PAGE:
The Challenge of Fireworks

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Over the span of my creative life, I've come to realize one very pertinent thing: I enjoy a challenge. Fireworks? Huge challenge. A fast paced, intense, enormously fun and slightly frustrating challenge. The composition is next to impossible and is more an exercise in chance than anything else; it forces me to think quickly about adjusting settings and hones my understanding of the best combinations for the situation; it's loud and chaotic and unpredictable and almost meditative in the necessity to be very much in the present moment with whatever is going on. 

I love it. 

There is something humbling and magical in the process and the unpredictability - sifting through the 300+ images from a half-hour event and knowing that a handful of shots might be good, but having little idea about the rest of them. If you were following my Instagram account in August, you'll have seen the range of "wow!" and "hm, interesting..." that resulted from our local fireworks festival this past summer. What I didn't show are some of the shots that didn't make the cut. I find it important to show the failures as well as the successes in this experimental realm - seeing the end results, it might seem like there is a high success rate to this, but in reality it's about 3% for the wow shots and about 10% for the very interesting. I don't know about other artists' and photographers' success rates; perhaps theirs are higher when working with more predictable mediums and less haphazardly shifting subject matter. For me, though, the process of such wild variation is what makes this work so engaging. Shoot a lot, keep putting your skills to work, enjoy the process, and maybe chance will shine through the chaos with a success or two. Some of the failures are amusing, though, like this one:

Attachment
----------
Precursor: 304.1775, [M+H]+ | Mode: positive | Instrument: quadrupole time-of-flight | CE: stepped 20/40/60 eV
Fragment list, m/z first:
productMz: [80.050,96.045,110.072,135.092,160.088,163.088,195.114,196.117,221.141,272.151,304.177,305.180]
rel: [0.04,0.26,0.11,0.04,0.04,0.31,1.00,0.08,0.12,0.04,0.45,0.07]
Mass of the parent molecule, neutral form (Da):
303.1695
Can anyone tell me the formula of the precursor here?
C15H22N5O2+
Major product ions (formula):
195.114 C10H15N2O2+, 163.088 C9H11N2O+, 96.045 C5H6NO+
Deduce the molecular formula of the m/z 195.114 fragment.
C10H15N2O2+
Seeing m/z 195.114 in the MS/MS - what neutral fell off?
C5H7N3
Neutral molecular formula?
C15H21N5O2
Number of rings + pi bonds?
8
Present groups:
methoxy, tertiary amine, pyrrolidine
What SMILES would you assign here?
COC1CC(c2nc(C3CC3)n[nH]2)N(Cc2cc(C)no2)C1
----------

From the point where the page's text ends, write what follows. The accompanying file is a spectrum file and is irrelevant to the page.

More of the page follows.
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It's not worth printing or perhaps even posting, but it made me laugh. A total miss. Fantastic! Here are some others, picked at random:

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They're kiiiiiiinda interesting, but not quite. I have a lot of these. Hundreds. I keep them. Why? The first sorting is where the "wow!" shots leap out, but go back months later with fresh eyes and new experiences, and other shots speak in new ways. Like this last one - overlooked the first time, but with new experiences in the intervening months, it has a peculiar calmness that appeals to me. That blue in particular. Magic.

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